Countries such as the United States and Luxembourg (as the gateway to the European Union) agree that the moon and asteroids are “global commons,” which means that each country allows its private entrepreneurs, as long as duly licensed and in compliance with other relevant rules of space law, to go out there and extract what they can, to try and make money with it. It’s a bit like the law of the high seas, which are not under the control of an individual country, but completely open to duly licensed law-abiding fishing operations from any country’s citizens and companies. Then, once the fish is in their nets, it is legally theirs to sell.
OSIRIS-REx will travel to a near-Earth asteroid called Bennu and bring a small sample back to Earth for study. The mission launched Sept. 8, 2016, from Cape Canaveral Air Force Station. As planned, the spacecraft will reach Bennu in 2018 and return a sample to Earth in 2023. NASA/Goddard Space Flight Center/ASSOCIATED PRESS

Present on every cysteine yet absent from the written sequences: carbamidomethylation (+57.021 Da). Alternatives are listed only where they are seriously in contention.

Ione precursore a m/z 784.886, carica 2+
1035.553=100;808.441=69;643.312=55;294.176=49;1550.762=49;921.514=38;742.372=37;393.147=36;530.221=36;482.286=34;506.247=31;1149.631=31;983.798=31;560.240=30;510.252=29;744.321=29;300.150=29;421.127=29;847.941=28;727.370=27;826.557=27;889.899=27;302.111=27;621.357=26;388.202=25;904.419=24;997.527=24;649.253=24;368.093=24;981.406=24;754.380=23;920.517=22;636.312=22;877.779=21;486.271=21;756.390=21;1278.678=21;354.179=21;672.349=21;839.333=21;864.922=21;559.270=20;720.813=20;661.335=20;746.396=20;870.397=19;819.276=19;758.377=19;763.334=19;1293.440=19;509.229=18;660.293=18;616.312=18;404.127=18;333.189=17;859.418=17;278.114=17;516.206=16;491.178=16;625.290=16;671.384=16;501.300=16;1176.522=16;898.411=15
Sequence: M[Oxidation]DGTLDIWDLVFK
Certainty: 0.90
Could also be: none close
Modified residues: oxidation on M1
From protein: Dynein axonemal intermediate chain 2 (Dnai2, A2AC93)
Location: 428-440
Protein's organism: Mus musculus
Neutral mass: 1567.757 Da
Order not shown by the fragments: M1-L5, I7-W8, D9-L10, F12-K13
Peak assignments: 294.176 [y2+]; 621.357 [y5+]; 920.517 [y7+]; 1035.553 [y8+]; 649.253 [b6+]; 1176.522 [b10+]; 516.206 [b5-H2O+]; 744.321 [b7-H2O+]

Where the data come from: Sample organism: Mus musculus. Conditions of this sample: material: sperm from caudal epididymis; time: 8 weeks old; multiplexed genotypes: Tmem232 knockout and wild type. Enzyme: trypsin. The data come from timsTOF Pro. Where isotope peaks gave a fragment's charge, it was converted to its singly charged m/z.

On the other hand, countries such as Russia and somewhat less explicitly Brazil and Belgium hold that the moon and asteroids belong to humanity as a whole. And therefore the potential benefits from commercial exploitation should somehow accrue for humanity as a whole – or at least should be subjected to a presumably rigorous international regime to guarantee humanity-wide benefits. It’s a bit like the regime originally established for harvesting mineral resources from the deep seabed. Here, an international licensing regime was created as well as an international enterprise, which was to mine those resources and generally share the benefits among all countries.